The Lord our God has ordained his blessed word, and made it the ordinary means of our Salvation; the Devil has inferred the other, as the ordinary means of our destruction; and will they yet compare the one with the other? If he be accursed that calls light darkness and darkness light, truth falsehood, and falsehood truth, sweet sour, and sour sweet, then, a fortiori, is he accursed that says that Plays and Interludes be equivalent with Sermons. Besides this, there is no mischief which these Plays maintain not. For do they not nourish idleness? and otia dant vitia, idleness is the Mother of vice. Do they not draw the people from hearing the word of God, from godly Lectures and Sermons? For you shall have them flock thither, thick and threefold, when the Church of God shall be bare and empty; And those that will never come at Sermons will flow thither apace. The reason is, for that the number of Christ his elect is but few, and the number of the reprobate is many; the way that leads to life is narrow, and few tread that path; the way that leads to death is broad, and many find it. This shows that they are not of God, who refuse to hear his word (for he that is of God hears God his word, says our Saviour Christ) but of the Devil, whose exercises they go to visit. Do they not maintain bawdry, insinuate foolery, and renew the remembrance of Heathen Idolatry? Do they not induce Whoredom and uncleanness? Nay, are they not rather plain devourers of maidenly virginity and chastity? For proof whereof, but mark the flocking and running to Theatres and Curtains, daily and hourly, night and day, time and tide, to see Plays and Interludes; where such wanton gestures, such bawdy speeches, such laughing and fleering, such kissing and bussing, such clipping and culling, such winking and glancing of wanton eyes, and the like, is used, as is wonderful to behold. Then, these goodly Pageants being done, every mate sorts to his mate, every one brings another homeward of their way very friendly, and in their secret conclaves (covertly) they play the Sodomites, or worse. And these be the fruits of Plays and Interludes for the most part. And whereas you say there are good Examples to be learned in them, truly so there are: if you will learn falsehood; if you will learn cozenage; if you will learn to deceive; if you will learn to play the hypocrite, to cog, lie, and falsify; if you will learn to jest, laugh, and fleer, to grin, to nod, and mow; if you will learn to play the vice, to swear, tear, and blaspheme, both Heaven and Earth: If you will learn to become a Bawd, unclean, and to devirginate Maids, to deflower honest Wives: If you will learn to murder, slay, kill, pick, steal, rob, and rove: If you will learn to rebel against Princes, to commit Treasons, to consume treasures, to practice Idleness, to sing and talk of bawdry, love and venery: If you will learn to deride, scoff, mock, and flout, to flatter and smooth: If you will learn to play the Whoremaster, the Glutton, Drunkard, or Incestuous person: If you will learn to become proud, haughty, and arrogant; and, finally, if you will learn to contemn God and all his laws, to care neither for heaven nor hell, and to commit all kind of sin and mischief, you need to go to no other school, for all these good examples may you see painted before your eyes in Interludes and Plays: wherefore that man who gives money for the maintenance of them must needs incur the damage of praemunire, that is, eternal damnation, except they repent. For the Apostle bids us beware, least we communicate with other men’s sins; and this their doing is not only to communicate with other men’s sins, and maintain evil to the destruction of themselves and many others, but also a maintaining of a great sort of idle lubbers, and buzzing Dronets, to suck up and devour the good honey, whereupon the poor bees should live.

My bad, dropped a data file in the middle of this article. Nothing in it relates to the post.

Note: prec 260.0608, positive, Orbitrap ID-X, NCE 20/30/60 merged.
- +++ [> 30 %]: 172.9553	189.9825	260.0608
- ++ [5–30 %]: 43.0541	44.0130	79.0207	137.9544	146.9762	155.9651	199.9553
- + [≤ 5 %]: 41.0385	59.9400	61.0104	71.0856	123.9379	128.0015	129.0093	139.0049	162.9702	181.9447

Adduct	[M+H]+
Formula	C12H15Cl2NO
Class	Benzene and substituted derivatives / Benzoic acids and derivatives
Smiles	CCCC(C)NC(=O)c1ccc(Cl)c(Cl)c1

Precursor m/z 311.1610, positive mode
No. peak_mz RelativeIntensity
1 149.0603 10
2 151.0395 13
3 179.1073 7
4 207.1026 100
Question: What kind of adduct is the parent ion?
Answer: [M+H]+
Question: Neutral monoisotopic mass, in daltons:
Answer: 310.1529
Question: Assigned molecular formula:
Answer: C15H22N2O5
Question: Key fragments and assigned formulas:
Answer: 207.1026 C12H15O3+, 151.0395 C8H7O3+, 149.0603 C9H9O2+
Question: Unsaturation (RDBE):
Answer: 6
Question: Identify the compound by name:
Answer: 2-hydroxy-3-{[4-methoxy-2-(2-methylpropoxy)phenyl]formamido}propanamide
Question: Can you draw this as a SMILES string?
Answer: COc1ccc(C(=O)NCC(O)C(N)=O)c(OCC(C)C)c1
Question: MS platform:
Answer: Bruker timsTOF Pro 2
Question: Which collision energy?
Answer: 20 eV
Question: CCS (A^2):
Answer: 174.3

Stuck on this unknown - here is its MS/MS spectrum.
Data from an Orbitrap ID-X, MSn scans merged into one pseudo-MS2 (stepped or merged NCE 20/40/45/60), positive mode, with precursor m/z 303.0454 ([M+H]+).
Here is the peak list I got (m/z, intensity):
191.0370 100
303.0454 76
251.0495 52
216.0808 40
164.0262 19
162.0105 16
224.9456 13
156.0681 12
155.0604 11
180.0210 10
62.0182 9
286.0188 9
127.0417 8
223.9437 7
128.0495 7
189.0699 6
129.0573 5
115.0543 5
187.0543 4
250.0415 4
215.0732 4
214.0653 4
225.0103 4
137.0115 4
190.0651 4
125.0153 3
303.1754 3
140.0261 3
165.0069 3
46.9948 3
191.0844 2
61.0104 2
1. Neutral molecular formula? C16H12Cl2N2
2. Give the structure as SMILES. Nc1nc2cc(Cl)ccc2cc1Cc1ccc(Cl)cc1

Therefore, I beseech all players and founders of Plays and Interludes, in the bowels of Jesus Christ, as they tender the salvation of their souls, and others, to leave of that cursed kind of life, and give themselves to such honest exercises and Godly mysteries as God has commanded them in his word to get their livings withal; for who will call him a wise man, that plays the part of a fool and a vice? Who can call him a Christian, who plays the part of a devil, the sworn enemy of Christ? Who can call him a just man, that plays the part of a dissembling hypocrite? And, to be brief, who can call him a straight dealing man, who plays a Cozener’s trick? And so of all the rest. Away therefore with this so infamous an art! For go they never so brave, yet are they counted and taken but for beggars. And is it not true? Live they not upon begging of every one that comes? Are they not taken by the Laws of the Realm for rogues and vagabonds? I speak of such as travel the Countries with Plays and Interludes, making an occupation of it, and ought so to be punished, if they had their deserts. But hoping that they will be warned now at the last, I will say no more of them, beseeching them to consider what a fearful thing it is to fall into the hands of God, and to provoke his wrath and heavy displeasure against themselves and others; which the Lord of his mercy turn from us!

Comments: Philip Stubbes (c.1555-1610) was an English pamphleteer, best known for his 1583 pamphlet The Anatomie of Abuses. This attack on the manners and customs of the times has much information on attitudes towards the theatre, specifically the London theatres, of which The Theatre and The Curtain, two venues located close to one a other in north London, are referenced in his diatribe. It is unclear whether Stubbes ever actually visited a theatre. The spelling in the above transcription has been modernised slightly for ease of reading. It comes from a section of the pamphlet entitled ‘Of Stage-Playes and Enterludes, with their wickednesse’. Interludes were Tudor-era theatrical entertainments.

Links: 1870 reproduction at Internet Archive
Facsimile copy at the British Library
Plain text version at Oxford Text Archive